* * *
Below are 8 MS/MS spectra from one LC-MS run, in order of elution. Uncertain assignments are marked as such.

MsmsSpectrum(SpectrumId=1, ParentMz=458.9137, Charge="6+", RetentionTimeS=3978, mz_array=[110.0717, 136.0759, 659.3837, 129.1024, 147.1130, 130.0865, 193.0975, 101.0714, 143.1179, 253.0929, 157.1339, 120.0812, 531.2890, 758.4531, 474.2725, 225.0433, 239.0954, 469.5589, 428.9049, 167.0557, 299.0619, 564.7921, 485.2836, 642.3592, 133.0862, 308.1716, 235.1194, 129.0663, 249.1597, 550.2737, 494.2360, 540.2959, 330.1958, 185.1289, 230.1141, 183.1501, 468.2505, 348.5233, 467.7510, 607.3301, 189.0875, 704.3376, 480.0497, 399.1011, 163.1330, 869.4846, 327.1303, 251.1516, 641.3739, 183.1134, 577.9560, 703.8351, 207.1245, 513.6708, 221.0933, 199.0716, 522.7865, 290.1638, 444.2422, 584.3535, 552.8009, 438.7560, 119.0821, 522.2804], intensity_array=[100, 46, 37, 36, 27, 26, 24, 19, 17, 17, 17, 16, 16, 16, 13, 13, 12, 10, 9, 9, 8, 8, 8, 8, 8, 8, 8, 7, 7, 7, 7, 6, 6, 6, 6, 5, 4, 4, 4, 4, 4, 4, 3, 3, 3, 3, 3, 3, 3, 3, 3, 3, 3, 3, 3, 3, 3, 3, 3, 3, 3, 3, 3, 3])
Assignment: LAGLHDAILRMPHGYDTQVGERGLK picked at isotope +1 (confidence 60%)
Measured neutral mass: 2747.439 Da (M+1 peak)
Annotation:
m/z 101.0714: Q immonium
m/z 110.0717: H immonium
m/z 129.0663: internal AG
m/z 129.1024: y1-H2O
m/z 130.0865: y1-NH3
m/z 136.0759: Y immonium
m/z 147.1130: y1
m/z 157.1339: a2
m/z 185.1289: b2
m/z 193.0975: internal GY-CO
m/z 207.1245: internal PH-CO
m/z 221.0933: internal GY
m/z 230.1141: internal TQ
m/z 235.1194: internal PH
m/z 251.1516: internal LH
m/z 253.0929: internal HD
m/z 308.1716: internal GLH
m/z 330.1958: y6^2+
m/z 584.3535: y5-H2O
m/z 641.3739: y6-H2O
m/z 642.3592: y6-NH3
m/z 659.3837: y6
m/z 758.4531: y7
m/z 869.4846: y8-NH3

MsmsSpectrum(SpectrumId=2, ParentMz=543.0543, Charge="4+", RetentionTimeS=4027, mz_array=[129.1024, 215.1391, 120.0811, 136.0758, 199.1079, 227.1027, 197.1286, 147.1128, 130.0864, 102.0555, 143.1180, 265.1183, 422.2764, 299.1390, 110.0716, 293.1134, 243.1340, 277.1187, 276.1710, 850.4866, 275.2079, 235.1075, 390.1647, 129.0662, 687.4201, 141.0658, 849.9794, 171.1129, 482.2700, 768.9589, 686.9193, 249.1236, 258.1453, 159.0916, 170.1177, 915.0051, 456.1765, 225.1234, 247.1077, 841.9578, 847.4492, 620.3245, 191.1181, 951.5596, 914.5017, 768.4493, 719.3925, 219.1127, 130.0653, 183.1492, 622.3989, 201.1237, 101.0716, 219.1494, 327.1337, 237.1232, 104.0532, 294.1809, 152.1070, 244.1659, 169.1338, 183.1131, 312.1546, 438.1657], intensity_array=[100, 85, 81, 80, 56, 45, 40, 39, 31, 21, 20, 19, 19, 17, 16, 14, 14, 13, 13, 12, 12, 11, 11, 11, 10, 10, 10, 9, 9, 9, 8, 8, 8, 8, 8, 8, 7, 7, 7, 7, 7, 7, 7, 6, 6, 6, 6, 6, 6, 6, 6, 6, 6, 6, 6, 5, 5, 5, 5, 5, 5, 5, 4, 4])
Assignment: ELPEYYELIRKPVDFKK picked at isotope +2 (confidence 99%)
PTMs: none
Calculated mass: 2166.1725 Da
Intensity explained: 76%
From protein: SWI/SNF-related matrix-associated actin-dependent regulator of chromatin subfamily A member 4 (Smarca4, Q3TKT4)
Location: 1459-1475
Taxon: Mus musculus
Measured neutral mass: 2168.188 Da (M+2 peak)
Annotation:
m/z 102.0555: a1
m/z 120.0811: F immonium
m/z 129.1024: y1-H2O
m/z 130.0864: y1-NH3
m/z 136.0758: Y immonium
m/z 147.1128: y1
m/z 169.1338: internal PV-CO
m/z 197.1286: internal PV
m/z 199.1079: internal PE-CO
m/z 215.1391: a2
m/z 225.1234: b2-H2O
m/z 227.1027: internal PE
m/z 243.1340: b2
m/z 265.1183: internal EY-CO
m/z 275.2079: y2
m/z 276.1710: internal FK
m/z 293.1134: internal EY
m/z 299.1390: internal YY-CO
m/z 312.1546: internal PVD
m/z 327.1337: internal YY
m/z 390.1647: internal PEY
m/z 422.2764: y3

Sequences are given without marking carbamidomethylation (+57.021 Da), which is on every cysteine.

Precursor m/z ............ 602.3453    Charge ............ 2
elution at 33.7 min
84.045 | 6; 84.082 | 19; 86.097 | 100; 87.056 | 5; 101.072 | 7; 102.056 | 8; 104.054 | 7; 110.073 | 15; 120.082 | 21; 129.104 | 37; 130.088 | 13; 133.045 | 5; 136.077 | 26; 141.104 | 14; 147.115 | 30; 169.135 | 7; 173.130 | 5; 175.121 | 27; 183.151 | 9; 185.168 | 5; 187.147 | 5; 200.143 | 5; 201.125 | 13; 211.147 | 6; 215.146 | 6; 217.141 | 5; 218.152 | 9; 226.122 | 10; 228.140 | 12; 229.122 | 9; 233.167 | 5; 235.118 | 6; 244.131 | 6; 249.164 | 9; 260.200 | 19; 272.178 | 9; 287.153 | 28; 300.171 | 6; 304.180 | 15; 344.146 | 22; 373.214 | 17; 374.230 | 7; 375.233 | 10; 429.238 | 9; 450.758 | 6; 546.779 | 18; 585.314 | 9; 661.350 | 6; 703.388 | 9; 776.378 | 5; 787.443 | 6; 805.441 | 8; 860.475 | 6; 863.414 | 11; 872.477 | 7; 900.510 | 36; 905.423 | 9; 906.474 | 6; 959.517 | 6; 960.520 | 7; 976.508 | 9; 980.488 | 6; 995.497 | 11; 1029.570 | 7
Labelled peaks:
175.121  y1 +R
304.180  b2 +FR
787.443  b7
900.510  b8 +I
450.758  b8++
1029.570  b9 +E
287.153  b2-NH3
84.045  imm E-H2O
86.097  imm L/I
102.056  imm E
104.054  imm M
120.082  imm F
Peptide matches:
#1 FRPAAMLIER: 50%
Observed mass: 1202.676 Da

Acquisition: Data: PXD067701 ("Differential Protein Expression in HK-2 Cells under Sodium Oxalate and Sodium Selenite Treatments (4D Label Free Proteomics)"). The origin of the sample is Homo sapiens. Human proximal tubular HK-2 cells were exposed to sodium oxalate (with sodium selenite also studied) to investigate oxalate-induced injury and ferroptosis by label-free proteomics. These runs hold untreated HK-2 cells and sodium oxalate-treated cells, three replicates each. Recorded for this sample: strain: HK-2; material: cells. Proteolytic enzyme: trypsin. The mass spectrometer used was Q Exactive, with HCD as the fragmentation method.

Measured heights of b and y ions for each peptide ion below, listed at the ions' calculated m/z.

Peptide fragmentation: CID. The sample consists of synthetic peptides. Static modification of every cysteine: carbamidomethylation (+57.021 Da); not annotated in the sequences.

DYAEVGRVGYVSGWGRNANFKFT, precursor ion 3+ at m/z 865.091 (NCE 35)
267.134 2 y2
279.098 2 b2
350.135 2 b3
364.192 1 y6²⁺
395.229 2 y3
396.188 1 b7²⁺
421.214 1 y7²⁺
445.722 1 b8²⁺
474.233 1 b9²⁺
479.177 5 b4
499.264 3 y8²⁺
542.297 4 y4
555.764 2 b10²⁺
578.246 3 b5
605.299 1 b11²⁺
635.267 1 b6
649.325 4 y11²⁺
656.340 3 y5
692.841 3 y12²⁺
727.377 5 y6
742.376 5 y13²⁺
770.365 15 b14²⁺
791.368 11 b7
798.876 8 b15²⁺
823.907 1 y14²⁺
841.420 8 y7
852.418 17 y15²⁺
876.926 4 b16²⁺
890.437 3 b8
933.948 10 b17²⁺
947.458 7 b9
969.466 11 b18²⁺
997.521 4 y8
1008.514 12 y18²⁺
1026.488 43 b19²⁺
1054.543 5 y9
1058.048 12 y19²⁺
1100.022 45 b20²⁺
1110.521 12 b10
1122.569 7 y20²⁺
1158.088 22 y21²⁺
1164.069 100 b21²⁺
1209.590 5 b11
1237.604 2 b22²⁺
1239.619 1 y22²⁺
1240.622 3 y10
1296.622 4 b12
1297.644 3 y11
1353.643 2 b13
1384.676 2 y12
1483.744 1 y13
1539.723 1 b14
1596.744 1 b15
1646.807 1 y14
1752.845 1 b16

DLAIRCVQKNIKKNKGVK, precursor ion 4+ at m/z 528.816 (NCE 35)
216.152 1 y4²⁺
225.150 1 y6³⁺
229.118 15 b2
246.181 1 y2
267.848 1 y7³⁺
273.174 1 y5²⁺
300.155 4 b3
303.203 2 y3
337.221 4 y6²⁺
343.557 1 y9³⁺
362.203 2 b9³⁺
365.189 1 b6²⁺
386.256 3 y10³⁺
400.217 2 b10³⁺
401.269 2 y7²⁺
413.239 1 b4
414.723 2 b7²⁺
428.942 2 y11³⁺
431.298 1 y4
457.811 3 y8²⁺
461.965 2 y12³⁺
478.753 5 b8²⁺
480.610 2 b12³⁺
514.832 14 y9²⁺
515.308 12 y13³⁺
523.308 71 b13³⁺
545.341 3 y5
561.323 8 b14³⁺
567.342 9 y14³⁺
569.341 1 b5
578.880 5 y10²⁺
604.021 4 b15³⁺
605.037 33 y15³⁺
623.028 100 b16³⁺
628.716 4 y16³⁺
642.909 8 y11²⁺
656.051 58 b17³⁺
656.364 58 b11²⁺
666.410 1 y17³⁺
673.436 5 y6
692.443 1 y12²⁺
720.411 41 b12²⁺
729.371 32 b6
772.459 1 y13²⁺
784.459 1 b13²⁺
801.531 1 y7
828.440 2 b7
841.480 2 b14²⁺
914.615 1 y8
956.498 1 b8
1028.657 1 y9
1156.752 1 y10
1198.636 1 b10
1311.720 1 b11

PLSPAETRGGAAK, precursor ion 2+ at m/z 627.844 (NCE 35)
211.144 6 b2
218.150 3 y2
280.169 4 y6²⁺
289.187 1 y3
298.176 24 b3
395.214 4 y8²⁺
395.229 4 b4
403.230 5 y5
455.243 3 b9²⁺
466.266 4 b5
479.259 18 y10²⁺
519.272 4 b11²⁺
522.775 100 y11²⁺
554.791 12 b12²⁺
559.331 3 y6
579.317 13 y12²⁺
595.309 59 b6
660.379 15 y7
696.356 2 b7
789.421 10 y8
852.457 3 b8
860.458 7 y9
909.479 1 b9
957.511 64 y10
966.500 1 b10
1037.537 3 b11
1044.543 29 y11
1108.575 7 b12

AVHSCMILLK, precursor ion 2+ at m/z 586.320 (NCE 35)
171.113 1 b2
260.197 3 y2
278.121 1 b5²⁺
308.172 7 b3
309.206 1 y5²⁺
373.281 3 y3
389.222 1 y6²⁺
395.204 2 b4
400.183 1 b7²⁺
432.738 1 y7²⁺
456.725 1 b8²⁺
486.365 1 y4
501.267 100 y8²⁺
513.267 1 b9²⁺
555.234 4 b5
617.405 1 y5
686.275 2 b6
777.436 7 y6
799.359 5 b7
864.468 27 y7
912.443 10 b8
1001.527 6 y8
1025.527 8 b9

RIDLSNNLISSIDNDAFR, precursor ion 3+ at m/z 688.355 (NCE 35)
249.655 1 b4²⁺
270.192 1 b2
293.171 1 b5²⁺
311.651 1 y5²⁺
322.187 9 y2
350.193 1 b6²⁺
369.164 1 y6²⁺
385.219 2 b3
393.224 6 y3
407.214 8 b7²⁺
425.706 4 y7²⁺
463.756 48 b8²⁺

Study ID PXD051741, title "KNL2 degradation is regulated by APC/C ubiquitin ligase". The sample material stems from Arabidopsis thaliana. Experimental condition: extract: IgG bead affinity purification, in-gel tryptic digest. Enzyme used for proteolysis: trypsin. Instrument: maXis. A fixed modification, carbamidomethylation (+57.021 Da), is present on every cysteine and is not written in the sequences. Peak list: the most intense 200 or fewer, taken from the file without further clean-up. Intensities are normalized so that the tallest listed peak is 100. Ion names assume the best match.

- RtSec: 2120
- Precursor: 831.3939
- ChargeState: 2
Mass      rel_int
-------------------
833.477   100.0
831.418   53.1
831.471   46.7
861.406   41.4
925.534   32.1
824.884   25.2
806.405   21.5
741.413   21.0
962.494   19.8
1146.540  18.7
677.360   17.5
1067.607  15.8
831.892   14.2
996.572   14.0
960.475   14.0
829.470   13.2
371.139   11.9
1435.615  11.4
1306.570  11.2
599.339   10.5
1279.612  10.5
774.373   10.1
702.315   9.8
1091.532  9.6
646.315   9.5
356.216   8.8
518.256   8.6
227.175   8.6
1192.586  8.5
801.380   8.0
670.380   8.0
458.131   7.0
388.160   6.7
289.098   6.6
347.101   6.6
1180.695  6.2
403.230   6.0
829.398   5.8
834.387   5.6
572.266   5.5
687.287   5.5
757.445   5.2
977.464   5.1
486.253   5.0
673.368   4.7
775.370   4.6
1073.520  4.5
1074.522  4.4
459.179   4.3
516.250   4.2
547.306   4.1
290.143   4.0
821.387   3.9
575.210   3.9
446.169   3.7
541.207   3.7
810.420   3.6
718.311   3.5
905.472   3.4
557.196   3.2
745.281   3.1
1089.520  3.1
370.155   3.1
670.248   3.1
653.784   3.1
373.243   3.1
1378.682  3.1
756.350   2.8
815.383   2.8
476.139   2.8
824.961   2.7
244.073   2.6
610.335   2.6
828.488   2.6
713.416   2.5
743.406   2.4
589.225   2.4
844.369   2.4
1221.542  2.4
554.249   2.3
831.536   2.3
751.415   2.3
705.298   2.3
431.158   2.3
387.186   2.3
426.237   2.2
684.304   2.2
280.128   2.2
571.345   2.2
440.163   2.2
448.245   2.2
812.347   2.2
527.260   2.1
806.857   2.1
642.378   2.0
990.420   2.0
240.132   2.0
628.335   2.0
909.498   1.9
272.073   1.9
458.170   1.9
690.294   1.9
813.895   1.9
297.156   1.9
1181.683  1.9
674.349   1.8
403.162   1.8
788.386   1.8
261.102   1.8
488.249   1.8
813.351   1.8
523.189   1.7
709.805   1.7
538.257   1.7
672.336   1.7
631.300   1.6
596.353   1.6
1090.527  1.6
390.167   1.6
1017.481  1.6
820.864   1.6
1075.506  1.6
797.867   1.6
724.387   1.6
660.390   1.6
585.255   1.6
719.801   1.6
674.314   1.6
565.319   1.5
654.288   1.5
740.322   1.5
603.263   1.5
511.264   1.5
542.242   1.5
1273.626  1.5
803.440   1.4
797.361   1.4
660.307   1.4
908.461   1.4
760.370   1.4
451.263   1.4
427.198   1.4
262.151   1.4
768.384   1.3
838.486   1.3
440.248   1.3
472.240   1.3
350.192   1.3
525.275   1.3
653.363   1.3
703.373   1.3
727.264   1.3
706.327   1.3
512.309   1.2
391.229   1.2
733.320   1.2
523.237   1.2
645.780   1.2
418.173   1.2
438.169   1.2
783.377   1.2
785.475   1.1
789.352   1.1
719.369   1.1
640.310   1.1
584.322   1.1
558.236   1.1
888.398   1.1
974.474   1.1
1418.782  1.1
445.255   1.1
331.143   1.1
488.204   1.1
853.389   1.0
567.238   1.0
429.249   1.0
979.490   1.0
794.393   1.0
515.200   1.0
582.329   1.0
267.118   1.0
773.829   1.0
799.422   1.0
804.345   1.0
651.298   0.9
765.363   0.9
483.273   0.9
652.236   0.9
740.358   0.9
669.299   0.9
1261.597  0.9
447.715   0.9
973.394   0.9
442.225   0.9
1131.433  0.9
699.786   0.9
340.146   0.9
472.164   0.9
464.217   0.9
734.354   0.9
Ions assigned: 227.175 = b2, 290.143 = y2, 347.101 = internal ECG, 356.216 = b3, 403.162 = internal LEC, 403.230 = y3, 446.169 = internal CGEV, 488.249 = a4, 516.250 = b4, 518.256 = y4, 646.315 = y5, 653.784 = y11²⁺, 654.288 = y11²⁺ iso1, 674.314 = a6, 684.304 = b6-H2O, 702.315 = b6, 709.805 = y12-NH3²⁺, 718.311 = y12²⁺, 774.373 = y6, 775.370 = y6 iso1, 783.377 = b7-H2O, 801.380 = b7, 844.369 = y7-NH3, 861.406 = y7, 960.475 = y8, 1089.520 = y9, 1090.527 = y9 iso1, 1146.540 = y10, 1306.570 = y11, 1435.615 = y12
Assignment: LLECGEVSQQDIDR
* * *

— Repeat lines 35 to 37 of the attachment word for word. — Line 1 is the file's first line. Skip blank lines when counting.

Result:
From protein: SWI/SNF-related matrix-associated actin-dependent regulator of chromatin subfamily A member 4 (Smarca4, Q3TKT4)
Location: 1459-1475
Taxon: Mus musculus